Without congressional action, in 2013, the estate tax exemption will shrink to $1 million per person with no spousal transfer, and the top rate will increase to 55%, striking a blow to farmers and ranchers trying to transition from one generation to the next.
The Joint Economic Committee recently released a report on the devastating power unleashed upon family farms when an estate tax is triggered. Simply titled “Estate Tax Report Released,” the committee also considered the broader impact on the economy.
The report, approved by the American Farm Bureau Federation and examined in Farm Futures, notes that, while farm owners may have a great potential wealth … such wealth is tied up in land (an illiquid asset) and is not necessarily cash-in-hand.
However, the IRS will hold you accountable for the estate taxes due on your land, even if you have to sell the land to pay for it.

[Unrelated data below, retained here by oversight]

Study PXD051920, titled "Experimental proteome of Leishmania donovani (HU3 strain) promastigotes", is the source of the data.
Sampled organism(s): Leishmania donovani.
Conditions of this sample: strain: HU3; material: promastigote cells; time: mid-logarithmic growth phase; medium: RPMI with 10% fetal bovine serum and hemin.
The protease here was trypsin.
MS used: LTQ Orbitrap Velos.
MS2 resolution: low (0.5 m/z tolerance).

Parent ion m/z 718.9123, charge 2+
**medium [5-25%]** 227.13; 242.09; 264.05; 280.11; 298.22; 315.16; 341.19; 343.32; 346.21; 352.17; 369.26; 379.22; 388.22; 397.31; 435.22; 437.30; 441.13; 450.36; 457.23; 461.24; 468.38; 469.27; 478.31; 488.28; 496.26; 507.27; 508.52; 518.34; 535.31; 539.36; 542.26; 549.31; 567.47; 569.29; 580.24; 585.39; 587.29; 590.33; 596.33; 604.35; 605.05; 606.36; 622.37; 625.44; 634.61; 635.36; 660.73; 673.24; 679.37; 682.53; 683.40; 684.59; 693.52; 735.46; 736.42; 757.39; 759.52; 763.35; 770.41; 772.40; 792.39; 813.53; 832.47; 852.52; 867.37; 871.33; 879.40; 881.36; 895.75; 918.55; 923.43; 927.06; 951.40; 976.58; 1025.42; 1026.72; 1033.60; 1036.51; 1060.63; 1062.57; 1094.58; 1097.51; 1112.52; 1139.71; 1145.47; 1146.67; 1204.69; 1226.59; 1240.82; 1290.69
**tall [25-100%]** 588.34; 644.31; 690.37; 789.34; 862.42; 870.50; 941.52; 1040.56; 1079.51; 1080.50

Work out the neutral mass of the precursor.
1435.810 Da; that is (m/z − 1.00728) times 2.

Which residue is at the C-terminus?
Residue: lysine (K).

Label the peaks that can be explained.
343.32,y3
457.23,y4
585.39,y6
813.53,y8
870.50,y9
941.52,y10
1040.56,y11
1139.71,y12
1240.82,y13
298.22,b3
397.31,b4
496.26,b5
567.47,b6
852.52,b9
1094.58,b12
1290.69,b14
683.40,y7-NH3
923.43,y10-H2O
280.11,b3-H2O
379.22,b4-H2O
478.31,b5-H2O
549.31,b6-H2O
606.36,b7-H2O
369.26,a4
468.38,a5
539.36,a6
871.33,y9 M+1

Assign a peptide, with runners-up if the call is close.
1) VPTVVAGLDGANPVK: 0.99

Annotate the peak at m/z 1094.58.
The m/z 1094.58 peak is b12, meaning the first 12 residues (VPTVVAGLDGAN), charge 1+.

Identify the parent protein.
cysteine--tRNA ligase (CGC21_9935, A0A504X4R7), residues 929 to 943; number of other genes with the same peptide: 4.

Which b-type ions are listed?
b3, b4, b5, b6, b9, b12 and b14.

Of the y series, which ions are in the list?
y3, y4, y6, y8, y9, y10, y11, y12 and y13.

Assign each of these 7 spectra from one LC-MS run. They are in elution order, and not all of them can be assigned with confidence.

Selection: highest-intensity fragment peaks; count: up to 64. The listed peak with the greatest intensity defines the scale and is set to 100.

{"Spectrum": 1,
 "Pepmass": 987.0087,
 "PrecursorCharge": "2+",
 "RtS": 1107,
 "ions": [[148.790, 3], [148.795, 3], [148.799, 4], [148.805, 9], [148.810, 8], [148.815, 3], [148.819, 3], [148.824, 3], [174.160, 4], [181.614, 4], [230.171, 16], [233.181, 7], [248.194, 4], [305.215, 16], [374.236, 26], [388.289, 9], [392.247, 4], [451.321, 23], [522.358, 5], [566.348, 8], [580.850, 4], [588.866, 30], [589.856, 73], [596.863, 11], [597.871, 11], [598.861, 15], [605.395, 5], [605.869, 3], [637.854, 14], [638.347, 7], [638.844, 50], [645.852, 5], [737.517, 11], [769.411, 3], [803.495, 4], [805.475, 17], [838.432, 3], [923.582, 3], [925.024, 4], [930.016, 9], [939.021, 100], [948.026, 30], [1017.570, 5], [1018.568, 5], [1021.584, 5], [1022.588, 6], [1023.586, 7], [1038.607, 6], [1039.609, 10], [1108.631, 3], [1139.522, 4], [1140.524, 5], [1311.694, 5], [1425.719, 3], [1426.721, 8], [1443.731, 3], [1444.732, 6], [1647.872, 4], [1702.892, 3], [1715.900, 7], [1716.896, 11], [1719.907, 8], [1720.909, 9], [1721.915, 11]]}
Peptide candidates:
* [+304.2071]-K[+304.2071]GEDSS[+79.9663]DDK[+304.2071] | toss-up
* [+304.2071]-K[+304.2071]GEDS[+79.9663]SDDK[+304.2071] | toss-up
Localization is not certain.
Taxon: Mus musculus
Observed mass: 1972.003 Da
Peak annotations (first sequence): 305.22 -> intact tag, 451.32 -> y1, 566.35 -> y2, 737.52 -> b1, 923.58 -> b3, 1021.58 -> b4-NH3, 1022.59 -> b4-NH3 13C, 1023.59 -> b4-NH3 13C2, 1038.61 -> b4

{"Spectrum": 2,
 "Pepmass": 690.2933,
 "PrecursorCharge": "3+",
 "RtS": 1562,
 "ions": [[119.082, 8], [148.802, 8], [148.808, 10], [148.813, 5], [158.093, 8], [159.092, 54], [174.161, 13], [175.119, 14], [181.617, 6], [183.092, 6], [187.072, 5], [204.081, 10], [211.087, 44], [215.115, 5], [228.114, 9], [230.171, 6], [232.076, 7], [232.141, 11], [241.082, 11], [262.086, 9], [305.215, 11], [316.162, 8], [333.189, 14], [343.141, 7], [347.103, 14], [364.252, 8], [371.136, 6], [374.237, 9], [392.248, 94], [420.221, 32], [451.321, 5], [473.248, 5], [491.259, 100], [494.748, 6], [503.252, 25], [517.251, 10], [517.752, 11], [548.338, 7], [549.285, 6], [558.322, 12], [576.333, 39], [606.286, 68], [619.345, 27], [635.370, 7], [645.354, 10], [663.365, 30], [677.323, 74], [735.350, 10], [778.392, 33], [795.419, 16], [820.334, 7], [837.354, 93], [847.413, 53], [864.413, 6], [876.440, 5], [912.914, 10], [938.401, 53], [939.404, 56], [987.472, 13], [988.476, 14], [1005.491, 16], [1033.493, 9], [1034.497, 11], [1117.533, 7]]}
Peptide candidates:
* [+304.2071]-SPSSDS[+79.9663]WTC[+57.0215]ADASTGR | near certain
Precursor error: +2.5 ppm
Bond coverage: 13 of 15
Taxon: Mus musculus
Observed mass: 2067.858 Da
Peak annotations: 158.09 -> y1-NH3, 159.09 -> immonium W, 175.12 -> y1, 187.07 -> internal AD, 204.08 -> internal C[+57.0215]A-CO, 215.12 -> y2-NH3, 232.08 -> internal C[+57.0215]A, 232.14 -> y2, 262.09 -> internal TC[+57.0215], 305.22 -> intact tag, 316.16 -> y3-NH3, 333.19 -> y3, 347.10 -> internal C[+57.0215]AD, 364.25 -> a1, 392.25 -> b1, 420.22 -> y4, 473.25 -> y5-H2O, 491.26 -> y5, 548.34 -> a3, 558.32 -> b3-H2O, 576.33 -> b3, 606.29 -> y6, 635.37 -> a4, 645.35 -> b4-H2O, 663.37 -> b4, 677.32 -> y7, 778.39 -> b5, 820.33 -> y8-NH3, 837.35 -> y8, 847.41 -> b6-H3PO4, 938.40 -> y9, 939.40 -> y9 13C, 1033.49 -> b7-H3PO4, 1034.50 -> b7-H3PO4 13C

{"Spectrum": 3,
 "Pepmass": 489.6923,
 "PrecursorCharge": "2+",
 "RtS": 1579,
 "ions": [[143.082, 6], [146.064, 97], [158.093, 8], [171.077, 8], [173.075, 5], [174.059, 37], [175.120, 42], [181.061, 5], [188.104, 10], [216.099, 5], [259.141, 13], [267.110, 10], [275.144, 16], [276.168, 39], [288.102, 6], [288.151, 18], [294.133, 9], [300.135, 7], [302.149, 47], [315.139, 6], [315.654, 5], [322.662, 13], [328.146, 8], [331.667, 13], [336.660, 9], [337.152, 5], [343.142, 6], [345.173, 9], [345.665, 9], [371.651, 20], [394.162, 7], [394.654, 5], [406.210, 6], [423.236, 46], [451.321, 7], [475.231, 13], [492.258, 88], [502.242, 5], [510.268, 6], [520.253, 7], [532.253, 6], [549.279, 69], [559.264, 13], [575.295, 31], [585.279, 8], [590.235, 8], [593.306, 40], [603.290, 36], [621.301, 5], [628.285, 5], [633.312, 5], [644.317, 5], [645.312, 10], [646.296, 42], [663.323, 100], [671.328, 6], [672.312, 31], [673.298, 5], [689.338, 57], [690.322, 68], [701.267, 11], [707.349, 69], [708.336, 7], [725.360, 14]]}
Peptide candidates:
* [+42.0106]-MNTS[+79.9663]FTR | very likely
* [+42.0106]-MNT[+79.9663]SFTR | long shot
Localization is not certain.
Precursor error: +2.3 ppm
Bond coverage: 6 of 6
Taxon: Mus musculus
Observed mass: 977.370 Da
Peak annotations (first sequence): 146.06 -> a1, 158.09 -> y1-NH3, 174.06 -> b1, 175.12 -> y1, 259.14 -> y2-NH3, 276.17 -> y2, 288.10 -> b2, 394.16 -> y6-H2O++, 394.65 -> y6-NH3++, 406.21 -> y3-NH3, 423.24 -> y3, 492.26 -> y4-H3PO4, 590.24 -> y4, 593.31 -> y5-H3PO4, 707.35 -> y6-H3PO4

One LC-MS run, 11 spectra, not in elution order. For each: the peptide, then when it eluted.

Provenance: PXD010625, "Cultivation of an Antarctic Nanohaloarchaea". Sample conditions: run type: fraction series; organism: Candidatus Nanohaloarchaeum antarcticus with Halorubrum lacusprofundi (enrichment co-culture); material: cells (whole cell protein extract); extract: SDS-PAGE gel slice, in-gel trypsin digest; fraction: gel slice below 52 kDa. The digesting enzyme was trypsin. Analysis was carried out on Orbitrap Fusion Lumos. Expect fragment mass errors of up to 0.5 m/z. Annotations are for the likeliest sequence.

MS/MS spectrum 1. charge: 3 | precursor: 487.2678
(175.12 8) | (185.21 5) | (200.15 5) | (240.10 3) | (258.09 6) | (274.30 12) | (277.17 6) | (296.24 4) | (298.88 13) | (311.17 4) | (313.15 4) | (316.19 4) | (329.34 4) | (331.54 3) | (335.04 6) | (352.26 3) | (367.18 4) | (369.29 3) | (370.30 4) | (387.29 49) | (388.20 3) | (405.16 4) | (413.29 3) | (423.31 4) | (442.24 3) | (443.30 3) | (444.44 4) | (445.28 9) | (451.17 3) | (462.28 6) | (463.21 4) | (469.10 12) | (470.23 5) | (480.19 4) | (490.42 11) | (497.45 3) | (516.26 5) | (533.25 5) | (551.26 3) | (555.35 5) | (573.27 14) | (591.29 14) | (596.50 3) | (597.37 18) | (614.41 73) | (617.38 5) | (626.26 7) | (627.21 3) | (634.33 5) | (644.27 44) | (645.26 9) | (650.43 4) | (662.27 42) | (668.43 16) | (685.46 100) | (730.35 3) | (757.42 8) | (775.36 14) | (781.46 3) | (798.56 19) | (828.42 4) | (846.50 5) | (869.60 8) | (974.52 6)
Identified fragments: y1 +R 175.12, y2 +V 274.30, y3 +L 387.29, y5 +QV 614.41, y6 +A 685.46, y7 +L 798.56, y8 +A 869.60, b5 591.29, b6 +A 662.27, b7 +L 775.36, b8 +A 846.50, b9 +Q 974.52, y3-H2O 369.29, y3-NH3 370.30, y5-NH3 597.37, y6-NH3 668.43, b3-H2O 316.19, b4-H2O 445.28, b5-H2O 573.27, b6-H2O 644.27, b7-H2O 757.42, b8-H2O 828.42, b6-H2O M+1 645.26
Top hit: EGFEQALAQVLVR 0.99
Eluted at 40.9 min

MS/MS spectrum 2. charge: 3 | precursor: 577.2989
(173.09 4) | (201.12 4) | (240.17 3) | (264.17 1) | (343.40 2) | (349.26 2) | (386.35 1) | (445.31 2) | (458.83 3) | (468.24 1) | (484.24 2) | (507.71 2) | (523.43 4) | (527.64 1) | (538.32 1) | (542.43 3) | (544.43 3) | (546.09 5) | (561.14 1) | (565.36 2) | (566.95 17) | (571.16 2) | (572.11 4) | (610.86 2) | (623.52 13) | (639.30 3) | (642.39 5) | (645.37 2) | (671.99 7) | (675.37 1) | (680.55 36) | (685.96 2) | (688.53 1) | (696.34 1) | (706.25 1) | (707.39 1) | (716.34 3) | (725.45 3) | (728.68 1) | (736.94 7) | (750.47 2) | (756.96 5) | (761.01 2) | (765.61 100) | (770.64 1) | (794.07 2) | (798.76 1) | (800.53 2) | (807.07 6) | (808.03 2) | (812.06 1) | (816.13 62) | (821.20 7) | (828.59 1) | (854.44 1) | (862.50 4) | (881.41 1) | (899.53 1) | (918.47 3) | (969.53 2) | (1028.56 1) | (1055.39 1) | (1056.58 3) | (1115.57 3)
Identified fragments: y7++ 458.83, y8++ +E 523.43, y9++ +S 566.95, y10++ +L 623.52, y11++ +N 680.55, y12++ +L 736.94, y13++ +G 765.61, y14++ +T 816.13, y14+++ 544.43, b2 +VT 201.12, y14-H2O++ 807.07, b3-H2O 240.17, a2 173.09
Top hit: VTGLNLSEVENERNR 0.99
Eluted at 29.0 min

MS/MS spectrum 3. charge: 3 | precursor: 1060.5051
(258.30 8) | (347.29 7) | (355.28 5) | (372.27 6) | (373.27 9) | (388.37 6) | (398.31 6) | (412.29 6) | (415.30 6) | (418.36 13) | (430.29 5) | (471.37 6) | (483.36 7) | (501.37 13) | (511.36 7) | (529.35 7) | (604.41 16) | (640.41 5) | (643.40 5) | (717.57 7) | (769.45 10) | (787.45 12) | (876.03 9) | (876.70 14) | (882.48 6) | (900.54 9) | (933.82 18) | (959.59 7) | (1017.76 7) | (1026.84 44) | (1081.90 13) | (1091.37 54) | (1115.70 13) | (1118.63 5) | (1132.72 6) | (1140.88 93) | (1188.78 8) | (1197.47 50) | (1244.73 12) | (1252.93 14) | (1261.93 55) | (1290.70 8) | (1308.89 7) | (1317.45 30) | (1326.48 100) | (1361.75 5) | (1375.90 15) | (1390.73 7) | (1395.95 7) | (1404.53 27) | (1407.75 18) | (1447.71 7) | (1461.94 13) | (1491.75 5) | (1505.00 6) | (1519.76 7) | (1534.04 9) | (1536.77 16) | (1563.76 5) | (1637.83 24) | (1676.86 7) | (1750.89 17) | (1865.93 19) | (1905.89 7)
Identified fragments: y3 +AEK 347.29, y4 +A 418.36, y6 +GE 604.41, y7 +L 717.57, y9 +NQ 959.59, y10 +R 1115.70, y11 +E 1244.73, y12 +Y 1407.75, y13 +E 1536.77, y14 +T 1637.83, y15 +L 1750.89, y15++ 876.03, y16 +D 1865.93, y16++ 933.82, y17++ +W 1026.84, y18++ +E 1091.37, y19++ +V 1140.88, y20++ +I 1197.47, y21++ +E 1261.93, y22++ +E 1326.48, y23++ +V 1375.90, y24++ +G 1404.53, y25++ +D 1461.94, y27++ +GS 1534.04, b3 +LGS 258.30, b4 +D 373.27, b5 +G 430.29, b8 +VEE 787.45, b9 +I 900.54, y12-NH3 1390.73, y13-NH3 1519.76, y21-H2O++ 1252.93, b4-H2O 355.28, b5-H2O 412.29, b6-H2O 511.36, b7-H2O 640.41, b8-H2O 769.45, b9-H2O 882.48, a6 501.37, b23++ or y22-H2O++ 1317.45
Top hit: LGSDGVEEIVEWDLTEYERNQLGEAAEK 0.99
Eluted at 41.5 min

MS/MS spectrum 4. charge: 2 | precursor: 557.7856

"When estate taxes on an agricultural business exceed cash and other liquid assets, surviving family partners are forced to sell illiquid assets, such as land, buildings, or equipment to keep their businesses operating," said AFBF President Bob Stallman. "With 88% of farm and ranch assets illiquid, producers have few options when it comes to generating cash to pay the estate tax."
If you (or a loved one) own a family farm, then there is no time like the present to make proper estate plans to protect and preserve the farm and the family wealth it represents. You have worked hard to make a living from your farm. Isn’t it common sense to spend some time and money protecting and preserving it?
Reference: Farm Futures (July 26, 2012) “Estate Tax Report Released”